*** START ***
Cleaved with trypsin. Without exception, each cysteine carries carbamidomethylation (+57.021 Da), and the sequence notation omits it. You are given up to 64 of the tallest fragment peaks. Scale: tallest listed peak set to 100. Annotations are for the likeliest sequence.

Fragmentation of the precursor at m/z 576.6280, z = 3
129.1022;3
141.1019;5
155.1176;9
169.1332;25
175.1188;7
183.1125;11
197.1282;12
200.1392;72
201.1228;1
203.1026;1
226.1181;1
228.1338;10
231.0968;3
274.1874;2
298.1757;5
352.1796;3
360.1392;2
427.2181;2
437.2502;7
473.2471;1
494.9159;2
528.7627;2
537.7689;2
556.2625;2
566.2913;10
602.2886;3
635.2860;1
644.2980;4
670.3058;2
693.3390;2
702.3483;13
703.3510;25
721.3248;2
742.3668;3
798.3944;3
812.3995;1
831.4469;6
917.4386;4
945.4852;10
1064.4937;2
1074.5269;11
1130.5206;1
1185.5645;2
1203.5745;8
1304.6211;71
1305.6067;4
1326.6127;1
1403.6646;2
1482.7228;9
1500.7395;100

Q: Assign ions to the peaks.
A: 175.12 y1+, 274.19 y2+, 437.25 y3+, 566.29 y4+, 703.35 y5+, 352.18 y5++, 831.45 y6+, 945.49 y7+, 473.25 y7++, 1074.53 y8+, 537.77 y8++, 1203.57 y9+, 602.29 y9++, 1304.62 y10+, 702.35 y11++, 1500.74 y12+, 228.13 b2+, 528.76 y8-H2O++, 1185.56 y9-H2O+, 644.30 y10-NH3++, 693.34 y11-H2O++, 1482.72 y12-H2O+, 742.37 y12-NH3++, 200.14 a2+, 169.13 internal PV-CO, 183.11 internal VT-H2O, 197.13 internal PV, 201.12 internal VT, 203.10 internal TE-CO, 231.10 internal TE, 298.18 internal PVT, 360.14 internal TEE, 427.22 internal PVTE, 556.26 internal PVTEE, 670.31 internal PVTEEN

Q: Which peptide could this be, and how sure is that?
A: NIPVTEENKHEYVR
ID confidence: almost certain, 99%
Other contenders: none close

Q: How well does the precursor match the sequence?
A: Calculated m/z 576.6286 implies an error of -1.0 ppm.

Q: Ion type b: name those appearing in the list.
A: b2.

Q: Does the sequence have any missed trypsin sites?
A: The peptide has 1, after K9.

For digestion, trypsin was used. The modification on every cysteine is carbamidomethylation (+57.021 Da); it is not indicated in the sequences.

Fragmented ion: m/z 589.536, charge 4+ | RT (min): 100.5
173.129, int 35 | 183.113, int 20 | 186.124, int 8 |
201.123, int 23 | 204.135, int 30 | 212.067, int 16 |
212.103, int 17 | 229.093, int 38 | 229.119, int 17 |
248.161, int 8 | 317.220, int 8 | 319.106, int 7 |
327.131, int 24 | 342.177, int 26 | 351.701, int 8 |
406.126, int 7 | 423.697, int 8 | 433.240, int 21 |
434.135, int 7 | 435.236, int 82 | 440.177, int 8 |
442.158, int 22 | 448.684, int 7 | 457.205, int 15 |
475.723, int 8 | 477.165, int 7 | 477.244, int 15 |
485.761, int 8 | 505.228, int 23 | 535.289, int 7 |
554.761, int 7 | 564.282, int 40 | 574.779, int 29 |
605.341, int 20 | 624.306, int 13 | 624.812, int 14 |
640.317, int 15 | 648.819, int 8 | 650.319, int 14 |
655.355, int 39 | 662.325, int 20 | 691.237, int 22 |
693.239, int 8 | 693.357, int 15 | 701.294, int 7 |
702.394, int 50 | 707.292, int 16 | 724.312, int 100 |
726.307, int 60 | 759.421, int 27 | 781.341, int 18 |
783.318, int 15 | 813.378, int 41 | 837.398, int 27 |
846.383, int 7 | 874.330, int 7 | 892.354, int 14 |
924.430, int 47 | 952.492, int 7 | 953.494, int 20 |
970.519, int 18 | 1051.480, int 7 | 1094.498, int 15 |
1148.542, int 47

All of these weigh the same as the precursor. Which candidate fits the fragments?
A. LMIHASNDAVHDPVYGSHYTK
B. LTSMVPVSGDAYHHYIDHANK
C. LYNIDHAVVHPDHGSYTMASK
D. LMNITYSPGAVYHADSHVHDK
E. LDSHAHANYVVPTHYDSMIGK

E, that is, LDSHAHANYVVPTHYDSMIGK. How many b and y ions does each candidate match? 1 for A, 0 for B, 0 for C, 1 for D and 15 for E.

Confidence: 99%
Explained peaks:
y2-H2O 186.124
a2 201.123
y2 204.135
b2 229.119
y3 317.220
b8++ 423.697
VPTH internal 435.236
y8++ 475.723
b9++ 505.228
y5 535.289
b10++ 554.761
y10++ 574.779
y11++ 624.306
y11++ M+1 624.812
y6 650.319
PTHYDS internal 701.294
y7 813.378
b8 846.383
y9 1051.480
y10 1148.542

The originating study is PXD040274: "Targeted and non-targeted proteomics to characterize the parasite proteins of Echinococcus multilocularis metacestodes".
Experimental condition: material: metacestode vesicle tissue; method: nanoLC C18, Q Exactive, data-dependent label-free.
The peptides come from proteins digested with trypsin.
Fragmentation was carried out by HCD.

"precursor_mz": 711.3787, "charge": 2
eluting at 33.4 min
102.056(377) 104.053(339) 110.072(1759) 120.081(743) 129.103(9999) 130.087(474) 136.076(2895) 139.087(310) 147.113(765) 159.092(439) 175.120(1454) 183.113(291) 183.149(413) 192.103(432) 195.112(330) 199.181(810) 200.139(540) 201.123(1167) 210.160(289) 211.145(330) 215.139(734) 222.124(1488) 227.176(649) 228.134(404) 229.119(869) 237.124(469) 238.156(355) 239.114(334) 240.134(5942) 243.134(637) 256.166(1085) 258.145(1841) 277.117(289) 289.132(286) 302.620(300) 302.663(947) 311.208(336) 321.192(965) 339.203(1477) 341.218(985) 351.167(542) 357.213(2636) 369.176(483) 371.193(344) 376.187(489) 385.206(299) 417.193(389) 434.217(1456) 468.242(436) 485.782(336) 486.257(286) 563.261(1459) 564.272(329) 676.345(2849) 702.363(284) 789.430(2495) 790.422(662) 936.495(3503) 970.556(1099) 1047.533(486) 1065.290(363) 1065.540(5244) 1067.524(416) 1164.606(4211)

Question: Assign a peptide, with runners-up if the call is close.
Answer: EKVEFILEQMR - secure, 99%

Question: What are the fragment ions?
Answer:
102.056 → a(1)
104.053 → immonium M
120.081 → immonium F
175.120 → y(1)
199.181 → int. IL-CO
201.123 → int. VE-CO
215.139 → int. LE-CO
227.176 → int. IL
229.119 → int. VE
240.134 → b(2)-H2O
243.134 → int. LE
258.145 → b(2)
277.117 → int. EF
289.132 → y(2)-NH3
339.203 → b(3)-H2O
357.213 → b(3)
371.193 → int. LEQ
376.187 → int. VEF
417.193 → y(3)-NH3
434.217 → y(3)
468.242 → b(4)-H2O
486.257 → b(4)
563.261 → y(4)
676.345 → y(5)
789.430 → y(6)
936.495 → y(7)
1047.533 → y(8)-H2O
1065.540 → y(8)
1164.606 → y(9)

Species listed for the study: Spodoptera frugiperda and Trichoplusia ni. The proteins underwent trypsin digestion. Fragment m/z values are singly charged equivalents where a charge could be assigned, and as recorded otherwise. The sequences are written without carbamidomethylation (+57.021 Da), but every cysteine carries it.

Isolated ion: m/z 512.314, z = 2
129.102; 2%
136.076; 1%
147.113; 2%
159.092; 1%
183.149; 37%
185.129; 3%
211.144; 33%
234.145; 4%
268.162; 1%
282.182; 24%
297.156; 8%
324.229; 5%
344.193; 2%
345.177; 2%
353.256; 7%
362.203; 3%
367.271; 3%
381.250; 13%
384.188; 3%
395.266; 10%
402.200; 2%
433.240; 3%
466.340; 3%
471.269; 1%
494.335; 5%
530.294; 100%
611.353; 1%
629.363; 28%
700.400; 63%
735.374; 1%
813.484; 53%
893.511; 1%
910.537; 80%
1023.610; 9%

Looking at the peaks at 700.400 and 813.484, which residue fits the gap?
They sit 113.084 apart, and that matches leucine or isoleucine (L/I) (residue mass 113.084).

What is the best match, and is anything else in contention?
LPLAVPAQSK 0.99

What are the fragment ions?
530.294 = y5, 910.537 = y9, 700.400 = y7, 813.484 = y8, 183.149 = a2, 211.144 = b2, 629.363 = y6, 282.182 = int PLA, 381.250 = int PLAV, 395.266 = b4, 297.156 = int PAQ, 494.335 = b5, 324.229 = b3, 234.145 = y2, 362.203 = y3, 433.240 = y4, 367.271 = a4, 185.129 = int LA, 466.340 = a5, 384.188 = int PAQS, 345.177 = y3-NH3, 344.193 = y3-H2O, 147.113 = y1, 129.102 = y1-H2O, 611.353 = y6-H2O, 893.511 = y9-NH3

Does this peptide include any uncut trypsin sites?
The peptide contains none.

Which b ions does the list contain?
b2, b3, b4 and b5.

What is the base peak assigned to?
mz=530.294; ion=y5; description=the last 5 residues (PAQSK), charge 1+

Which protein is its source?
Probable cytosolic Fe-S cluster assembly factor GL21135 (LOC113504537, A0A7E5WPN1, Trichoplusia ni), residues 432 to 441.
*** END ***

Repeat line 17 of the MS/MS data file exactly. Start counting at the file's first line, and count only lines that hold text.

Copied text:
298.1757;5